Historic ties between the U.S. Episcopal Church and the worldwide Anglican Communion are in play as the church holds its General Convention in Anaheim, Calif. This session, held every three years, will be closely watched by all faith groups.
If the Episcopal Church wants its 76th General Convention to be complete, it will lob in revisions to the Book of Common Prayer and the 1982 Hymnal. Why leave out any excuse for a fight?
Episcopal bishops, clergy and laity have been meeting every three years or so since 1785. The convention in Anaheim, Calif., may produce headlines about an extended moratorium on consecrating any more gay bishops or creating rituals to bless same-sex marriages.
Beyond the pyrotechnics, the gathering is very much a business meeting of a national organization with a plummeting membership and dwindling income. Budgets will be slashed and 800 pages of resolutions romped through by two legislative chambers.
Outcomes will be closely watched by the wider religious community because institutional soul searching is hardly unique to Episcopalians.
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Religious connections are fading in America. This past spring, I wrote about the latest round of a continuing survey of personal identification with faith groups. The most dramatic growth is among respondents who choose “None.” Pick a group — brand name or not, liberal or conservative — their numbers are dropping.
For Episcopalians the tension is played out on two levels: in hometown parishes and across the globe. The church is one of 44 provinces and churches in the Anglican Communion, with 80 million members. Membership is declining in America, and growing in Africa and Latin America. The Episcopal Church is at risk of “losing the franchise as the Anglican presence in America,” observes the Rev. Dan Martins, of Warsaw, Ind.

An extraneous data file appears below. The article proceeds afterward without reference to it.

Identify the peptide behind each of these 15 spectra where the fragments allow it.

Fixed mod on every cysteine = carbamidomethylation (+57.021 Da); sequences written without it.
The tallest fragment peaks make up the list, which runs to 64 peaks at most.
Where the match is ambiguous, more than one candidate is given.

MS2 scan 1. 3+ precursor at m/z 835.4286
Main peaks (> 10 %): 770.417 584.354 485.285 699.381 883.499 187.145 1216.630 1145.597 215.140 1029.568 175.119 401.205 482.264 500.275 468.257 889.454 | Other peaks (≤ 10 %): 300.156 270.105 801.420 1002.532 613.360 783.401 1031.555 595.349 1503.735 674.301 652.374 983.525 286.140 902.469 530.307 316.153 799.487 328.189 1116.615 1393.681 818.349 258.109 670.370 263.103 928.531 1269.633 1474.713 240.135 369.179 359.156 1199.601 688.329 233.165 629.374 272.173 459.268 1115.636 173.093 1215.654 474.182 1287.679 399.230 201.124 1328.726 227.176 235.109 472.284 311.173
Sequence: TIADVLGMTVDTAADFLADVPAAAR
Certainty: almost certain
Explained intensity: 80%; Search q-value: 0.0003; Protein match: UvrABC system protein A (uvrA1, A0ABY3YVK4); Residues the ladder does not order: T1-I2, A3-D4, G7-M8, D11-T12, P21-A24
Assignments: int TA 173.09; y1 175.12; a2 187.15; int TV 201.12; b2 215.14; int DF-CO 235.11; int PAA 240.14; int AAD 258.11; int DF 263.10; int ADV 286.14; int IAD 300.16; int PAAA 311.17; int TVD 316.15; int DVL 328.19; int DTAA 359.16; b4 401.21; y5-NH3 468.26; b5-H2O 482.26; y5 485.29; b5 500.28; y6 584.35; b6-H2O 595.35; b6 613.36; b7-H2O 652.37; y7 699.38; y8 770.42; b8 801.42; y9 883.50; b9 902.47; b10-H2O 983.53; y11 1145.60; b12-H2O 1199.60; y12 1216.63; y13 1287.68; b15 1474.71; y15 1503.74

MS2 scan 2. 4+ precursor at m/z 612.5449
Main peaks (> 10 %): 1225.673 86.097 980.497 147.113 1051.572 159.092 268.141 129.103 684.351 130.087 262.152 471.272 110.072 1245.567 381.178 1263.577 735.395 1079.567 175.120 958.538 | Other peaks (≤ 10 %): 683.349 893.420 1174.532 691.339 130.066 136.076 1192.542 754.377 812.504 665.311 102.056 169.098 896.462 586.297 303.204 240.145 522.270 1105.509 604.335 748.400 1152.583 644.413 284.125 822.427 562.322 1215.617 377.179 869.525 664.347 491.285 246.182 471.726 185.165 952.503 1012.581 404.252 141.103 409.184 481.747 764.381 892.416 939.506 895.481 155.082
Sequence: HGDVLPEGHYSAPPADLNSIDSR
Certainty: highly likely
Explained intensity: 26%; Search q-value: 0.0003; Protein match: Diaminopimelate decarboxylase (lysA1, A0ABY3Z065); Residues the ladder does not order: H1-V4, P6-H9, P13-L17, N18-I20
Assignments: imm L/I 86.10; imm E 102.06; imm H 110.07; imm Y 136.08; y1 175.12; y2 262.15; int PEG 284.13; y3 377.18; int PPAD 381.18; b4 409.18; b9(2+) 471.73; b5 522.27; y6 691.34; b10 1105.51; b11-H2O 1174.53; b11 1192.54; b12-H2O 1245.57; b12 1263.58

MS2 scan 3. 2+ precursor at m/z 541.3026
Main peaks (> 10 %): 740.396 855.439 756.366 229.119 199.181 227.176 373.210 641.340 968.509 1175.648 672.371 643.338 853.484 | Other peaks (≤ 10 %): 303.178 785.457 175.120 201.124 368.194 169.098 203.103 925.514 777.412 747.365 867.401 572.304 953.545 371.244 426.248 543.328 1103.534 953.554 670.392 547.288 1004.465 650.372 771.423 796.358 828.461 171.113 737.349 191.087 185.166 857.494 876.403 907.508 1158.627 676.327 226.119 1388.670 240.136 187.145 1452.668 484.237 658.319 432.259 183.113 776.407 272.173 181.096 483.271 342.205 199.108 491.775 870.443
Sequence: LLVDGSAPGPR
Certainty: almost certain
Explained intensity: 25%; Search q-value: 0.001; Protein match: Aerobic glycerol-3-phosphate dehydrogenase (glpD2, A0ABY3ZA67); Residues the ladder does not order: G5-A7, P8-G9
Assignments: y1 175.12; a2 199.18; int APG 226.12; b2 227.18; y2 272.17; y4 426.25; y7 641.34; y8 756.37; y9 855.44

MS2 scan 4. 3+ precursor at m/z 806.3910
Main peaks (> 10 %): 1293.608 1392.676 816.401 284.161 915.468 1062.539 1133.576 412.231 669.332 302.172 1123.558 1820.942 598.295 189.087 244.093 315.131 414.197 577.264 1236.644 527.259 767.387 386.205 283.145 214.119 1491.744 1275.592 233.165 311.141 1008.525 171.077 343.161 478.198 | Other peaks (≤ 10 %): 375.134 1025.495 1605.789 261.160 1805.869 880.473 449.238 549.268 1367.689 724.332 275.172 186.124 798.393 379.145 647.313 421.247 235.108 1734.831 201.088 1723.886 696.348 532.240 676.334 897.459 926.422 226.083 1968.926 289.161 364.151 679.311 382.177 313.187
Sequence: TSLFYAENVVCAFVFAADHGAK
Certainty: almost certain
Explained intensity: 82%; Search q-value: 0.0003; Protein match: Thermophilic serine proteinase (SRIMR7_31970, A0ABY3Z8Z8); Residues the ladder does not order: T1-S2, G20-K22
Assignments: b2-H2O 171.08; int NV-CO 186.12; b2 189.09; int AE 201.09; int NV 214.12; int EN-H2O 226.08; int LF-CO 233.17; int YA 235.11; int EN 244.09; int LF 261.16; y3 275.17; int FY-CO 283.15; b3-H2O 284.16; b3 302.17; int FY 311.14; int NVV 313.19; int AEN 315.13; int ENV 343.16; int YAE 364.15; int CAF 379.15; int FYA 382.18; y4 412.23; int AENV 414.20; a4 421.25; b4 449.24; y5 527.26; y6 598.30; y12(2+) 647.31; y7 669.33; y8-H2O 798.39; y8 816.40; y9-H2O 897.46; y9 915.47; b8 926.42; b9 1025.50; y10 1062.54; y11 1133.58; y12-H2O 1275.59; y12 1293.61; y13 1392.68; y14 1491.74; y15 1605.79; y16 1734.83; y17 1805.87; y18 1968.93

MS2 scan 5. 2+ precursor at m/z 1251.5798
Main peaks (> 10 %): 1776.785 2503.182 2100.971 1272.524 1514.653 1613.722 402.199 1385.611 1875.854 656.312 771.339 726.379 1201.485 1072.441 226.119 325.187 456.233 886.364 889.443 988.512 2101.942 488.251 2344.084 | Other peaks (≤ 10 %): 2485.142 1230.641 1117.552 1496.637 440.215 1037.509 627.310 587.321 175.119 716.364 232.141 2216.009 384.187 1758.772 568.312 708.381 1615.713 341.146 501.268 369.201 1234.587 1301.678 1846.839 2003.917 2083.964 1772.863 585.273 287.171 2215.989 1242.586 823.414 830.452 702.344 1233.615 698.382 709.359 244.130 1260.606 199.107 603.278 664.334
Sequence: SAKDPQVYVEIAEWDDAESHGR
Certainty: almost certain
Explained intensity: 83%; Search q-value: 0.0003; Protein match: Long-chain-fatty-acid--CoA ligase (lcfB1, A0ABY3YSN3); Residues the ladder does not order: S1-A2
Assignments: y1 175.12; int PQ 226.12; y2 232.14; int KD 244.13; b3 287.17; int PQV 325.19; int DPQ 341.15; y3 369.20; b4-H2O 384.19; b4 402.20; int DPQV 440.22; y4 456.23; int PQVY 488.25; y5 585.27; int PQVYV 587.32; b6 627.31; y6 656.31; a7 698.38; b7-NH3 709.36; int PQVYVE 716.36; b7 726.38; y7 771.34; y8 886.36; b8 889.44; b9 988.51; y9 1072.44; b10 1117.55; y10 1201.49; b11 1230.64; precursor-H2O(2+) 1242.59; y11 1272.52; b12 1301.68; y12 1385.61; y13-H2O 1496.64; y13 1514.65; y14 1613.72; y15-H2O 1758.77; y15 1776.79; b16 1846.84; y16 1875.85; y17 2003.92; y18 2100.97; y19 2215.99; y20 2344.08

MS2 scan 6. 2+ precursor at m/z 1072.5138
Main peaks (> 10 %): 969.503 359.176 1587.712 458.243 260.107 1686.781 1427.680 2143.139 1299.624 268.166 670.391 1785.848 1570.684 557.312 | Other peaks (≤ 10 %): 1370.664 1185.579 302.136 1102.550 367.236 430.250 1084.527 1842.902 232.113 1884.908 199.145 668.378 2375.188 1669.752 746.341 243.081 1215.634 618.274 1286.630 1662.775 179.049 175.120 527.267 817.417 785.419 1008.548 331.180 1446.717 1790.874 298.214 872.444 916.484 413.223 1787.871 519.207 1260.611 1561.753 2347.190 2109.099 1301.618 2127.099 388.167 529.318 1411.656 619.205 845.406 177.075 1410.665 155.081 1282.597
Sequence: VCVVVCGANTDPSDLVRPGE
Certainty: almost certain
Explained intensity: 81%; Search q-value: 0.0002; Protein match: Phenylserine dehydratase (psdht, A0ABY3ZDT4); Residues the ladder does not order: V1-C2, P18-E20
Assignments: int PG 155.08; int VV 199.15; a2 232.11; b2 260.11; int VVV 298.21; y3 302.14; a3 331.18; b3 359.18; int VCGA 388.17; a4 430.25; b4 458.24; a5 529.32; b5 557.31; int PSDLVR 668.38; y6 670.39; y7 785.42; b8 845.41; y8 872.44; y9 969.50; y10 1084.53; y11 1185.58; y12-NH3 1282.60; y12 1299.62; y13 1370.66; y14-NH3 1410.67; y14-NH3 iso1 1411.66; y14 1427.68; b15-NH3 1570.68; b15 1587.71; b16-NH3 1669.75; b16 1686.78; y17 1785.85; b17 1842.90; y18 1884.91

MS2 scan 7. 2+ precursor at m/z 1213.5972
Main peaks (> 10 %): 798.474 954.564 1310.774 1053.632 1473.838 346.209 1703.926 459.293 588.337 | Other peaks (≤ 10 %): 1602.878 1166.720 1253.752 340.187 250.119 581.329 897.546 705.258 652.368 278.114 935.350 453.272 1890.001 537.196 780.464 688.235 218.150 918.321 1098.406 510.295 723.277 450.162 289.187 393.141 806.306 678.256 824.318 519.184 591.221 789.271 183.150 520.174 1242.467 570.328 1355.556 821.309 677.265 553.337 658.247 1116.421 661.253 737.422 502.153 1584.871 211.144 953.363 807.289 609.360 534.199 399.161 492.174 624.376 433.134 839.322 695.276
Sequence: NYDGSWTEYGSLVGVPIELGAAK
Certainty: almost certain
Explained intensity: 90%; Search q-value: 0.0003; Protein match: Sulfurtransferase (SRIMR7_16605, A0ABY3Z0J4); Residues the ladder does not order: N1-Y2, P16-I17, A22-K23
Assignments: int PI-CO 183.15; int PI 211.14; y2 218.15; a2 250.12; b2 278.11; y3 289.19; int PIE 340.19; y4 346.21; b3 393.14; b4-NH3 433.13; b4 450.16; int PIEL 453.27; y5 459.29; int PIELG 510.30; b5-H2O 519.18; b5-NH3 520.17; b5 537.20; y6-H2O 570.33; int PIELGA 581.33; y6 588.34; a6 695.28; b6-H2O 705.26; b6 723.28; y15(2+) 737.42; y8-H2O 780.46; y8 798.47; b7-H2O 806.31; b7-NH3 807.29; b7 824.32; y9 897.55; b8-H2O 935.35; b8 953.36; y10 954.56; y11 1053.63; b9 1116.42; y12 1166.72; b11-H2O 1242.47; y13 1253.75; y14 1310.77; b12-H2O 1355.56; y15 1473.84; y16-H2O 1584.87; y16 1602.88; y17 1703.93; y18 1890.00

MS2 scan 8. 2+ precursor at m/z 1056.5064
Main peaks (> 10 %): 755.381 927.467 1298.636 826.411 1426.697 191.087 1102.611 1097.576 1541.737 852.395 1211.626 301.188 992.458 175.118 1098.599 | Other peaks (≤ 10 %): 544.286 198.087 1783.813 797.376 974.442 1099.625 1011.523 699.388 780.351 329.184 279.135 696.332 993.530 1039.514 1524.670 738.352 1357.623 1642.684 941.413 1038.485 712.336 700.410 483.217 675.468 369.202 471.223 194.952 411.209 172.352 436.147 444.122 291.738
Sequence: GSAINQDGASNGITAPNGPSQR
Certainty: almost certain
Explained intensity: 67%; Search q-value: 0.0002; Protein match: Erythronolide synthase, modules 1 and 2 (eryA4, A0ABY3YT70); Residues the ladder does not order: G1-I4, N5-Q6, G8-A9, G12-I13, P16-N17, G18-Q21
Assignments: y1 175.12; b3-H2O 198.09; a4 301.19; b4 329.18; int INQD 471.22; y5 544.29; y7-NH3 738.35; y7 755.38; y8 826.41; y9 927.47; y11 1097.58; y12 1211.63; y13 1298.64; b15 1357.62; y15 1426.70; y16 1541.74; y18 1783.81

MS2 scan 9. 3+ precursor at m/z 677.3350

Historically, the Anglican Communion is grounded in the Church of England and the path of the Union Jack around the world. The members are interdependent but autonomous. In 1998, the religious body voted that gay sex was not compatible with Scripture. In 2003, the Episcopal Church consecrated a gay bishop in New Hampshire. The subsequent election of a female to lead the U.S. church as presiding bishop further stoked ecclesiastical blood pressure.
Two-thirds of the provinces in the Anglican Communion broke with the U.S. church over the gay bishop, and parishes and dioceses around the country rebelled. An estimated 100,000 members fled.
One result was the creation in June of the Anglican Church in North America — conceivably the rival for that Anglican franchise.
Episcopalians and Anglicans finessed the tension for years, as they worked to find a formula that “expresses a loyalty grounded in mutuality.”
The Windsor Report 2004 begot the Ridley Cambridge Covenant Draft Text, which proposes to limit participation in the Anglican Communion if a member refuses to defer controversial action. Martins drafted a resolution that adopts the language while the issue is studied until 2012. A panel is already studying gays and theology. Member identity is secret.
One has to wonder what is preserved for the American church by continued Anglican affiliation, as treasured as that has been. What is valued in unity that trumps the faith of believers excluded from sacramental blessings and church leadership?
Bishop Gregory Rickel, of the Diocese of Olympia covering Western Washington, sees a bigger picture for the church. He wants Anglican ties to survive because, “we do better together.” He is also mindful that “the resolutions and legislative process are not going to change our hearts or change our church.”
He notes the official agenda has no topics that touch young lives, and he wonders aloud about the best use of church resources with an eye toward the next generation.
For young people, gay issues are not an issue, the bishop said, “they get it.”
Lance Dickie’s column appears regularly on editorial pages of The Times. His e-mail address is email@example.com